With the U.S. elections approaching, here’s some advice for the candidates—an excerpt from my column in the October eSchool News
With the country approaching national elections, those involved in education wonder how the results might affect the educational landscape. The last four years have deeply affected schools systems, as the economic downturn has caused significant reductions in spending and the Obama administration has used stimulus dollars as the carrot to implement its policy initiatives. Here are some key points that we should bear in mind as we move forward.
In response to the education critics, there is substantial evidence that America’s public schools are the best they have ever been. Our graduation rates are at the highest levels, our dropout rates are at their lowest, NAEP achievement in reading and math is at its highest level, the achievement of minority students is at its highest levels.
According to the latest Gallup Poll, parent satisfaction with the school their oldest child attends is at its highest level. The problem is that we are not satisfied with our performance, and we want it to be better.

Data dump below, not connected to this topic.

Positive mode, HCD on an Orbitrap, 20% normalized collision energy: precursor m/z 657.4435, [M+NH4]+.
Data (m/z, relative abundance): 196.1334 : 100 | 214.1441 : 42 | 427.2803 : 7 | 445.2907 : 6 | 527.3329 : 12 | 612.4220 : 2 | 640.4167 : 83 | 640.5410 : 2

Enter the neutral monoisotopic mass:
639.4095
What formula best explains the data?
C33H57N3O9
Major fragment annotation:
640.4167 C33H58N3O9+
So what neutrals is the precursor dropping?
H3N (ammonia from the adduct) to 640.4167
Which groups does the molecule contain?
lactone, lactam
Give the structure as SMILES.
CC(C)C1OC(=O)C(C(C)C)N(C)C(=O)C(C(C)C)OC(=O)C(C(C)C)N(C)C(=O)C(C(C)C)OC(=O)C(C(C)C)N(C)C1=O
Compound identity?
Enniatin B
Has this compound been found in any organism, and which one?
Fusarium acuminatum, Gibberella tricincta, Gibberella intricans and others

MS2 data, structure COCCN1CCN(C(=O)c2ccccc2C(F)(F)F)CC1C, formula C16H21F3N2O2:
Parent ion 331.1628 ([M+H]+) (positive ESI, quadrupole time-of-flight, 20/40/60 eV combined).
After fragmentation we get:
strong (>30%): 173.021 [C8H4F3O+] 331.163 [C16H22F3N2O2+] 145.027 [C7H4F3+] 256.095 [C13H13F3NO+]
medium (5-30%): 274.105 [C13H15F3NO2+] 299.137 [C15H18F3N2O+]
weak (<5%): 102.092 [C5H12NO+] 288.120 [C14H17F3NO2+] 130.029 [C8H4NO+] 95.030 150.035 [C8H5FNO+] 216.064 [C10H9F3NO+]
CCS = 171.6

There is a significant gap in achievement between children of color, children on free or reduced lunch, children who speak English as a second language, and white middle-class children. We have two educational systems: one in wealthy suburban communities that can compete with the rest of the world, and one in the impoverished urban and rural systems that has defined the American public school system as a failure. We want all of our public schools to be the best in the world.
Unfortunately, education is not our No. 1 national priority as it is for many of the countries that outperform us on international tests. Education accounts for barely 4 percent of the federal budget. To be the best, we’ll need transformation—and a much greater federal commitment to level the playing field between the haves and have-nots.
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